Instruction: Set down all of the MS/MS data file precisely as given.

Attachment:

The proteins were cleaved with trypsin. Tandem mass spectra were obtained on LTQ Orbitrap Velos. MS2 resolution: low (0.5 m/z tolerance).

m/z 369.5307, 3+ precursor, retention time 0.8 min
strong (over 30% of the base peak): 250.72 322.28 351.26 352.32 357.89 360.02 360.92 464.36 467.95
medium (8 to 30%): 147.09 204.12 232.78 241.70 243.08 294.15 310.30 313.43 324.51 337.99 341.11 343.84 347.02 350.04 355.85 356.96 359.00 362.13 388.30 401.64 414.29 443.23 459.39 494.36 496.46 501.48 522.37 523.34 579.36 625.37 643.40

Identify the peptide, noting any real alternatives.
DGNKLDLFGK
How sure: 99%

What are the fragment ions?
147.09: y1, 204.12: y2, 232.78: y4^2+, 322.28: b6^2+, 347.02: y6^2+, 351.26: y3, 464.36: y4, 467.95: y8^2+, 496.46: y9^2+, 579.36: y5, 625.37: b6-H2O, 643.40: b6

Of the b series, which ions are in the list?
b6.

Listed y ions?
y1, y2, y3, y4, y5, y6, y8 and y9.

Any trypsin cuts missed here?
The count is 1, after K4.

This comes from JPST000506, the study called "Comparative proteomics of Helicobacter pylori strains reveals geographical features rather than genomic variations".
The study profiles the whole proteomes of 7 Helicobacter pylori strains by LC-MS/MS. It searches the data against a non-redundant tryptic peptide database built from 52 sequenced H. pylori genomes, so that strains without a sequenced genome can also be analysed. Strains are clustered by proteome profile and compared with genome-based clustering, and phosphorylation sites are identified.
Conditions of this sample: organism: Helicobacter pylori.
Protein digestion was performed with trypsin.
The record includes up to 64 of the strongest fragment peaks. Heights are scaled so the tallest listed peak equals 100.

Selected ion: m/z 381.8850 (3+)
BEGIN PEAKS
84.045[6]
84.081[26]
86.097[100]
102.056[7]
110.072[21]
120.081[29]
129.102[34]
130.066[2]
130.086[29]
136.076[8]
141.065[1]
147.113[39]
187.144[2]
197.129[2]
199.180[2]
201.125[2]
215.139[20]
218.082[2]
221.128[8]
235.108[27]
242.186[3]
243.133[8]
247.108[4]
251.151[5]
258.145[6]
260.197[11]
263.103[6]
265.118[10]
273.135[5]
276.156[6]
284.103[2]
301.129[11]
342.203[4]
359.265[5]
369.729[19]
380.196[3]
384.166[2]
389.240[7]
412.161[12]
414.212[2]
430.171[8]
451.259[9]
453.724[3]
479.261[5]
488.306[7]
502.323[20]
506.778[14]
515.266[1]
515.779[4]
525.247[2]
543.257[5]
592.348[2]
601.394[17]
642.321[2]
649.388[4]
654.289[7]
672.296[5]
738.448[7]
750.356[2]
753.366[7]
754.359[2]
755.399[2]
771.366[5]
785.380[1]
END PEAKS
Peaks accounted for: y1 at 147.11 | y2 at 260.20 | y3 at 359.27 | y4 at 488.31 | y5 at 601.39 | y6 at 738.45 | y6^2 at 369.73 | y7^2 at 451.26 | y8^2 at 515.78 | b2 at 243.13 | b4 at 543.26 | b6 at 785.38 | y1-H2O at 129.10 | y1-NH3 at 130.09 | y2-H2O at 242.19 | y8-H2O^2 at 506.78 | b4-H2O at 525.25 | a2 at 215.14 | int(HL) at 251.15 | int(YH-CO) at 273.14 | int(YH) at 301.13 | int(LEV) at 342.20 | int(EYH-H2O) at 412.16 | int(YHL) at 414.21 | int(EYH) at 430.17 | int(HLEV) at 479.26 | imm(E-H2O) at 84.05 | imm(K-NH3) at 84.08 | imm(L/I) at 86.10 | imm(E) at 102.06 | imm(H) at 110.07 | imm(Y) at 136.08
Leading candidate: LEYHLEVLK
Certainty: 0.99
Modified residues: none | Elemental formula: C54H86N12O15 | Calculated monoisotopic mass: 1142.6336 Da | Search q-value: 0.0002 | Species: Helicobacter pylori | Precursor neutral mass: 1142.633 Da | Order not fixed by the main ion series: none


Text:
The proteins were cleaved with trypsin. Tandem mass spectra were obtained on LTQ Orbitrap Velos. MS2 resolution: low (0.5 m/z tolerance).

m/z 369.5307, 3+ precursor, retention time 0.8 min
strong (over 30% of the base peak): 250.72 322.28 351.26 352.32 357.89 360.02 360.92 464.36 467.95
medium (8 to 30%): 147.09 204.12 232.78 241.70 243.08 294.15 310.30 313.43 324.51 337.99 341.11 343.84 347.02 350.04 355.85 356.96 359.00 362.13 388.30 401.64 414.29 443.23 459.39 494.36 496.46 501.48 522.37 523.34 579.36 625.37 643.40

Identify the peptide, noting any real alternatives.
DGNKLDLFGK
How sure: 99%

What are the fragment ions?
147.09: y1, 204.12: y2, 232.78: y4^2+, 322.28: b6^2+, 347.02: y6^2+, 351.26: y3, 464.36: y4, 467.95: y8^2+, 496.46: y9^2+, 579.36: y5, 625.37: b6-H2O, 643.40: b6

Of the b series, which ions are in the list?
b6.

Listed y ions?
y1, y2, y3, y4, y5, y6, y8 and y9.

Any trypsin cuts missed here?
The count is 1, after K4.

This comes from JPST000506, the study called "Comparative proteomics of Helicobacter pylori strains reveals geographical features rather than genomic variations".
The study profiles the whole proteomes of 7 Helicobacter pylori strains by LC-MS/MS. It searches the data against a non-redundant tryptic peptide database built from 52 sequenced H. pylori genomes, so that strains without a sequenced genome can also be analysed. Strains are clustered by proteome profile and compared with genome-based clustering, and phosphorylation sites are identified.
Conditions of this sample: organism: Helicobacter pylori.
Protein digestion was performed with trypsin.
The record includes up to 64 of the strongest fragment peaks. Heights are scaled so the tallest listed peak equals 100.

Selected ion: m/z 381.8850 (3+)
BEGIN PEAKS
84.045[6]
84.081[26]
86.097[100]
102.056[7]
110.072[21]
120.081[29]
129.102[34]
130.066[2]
130.086[29]
136.076[8]
141.065[1]
147.113[39]
187.144[2]
197.129[2]
199.180[2]
201.125[2]
215.139[20]
218.082[2]
221.128[8]
235.108[27]
242.186[3]
243.133[8]
247.108[4]
251.151[5]
258.145[6]
260.197[11]
263.103[6]
265.118[10]
273.135[5]
276.156[6]
284.103[2]
301.129[11]
342.203[4]
359.265[5]
369.729[19]
380.196[3]
384.166[2]
389.240[7]
412.161[12]
414.212[2]
430.171[8]
451.259[9]
453.724[3]
479.261[5]
488.306[7]
502.323[20]
506.778[14]
515.266[1]
515.779[4]
525.247[2]
543.257[5]
592.348[2]
601.394[17]
642.321[2]
649.388[4]
654.289[7]
672.296[5]
738.448[7]
750.356[2]
753.366[7]
754.359[2]
755.399[2]
771.366[5]
785.380[1]
END PEAKS
Peaks accounted for: y1 at 147.11 | y2 at 260.20 | y3 at 359.27 | y4 at 488.31 | y5 at 601.39 | y6 at 738.45 | y6^2 at 369.73 | y7^2 at 451.26 | y8^2 at 515.78 | b2 at 243.13 | b4 at 543.26 | b6 at 785.38 | y1-H2O at 129.10 | y1-NH3 at 130.09 | y2-H2O at 242.19 | y8-H2O^2 at 506.78 | b4-H2O at 525.25 | a2 at 215.14 | int(HL) at 251.15 | int(YH-CO) at 273.14 | int(YH) at 301.13 | int(LEV) at 342.20 | int(EYH-H2O) at 412.16 | int(YHL) at 414.21 | int(EYH) at 430.17 | int(HLEV) at 479.26 | imm(E-H2O) at 84.05 | imm(K-NH3) at 84.08 | imm(L/I) at 86.10 | imm(E) at 102.06 | imm(H) at 110.07 | imm(Y) at 136.08
Leading candidate: LEYHLEVLK
Certainty: 0.99
Modified residues: none | Elemental formula: C54H86N12O15 | Calculated monoisotopic mass: 1142.6336 Da | Search q-value: 0.0002 | Species: Helicobacter pylori | Precursor neutral mass: 1142.633 Da | Order not fixed by the main ion series: none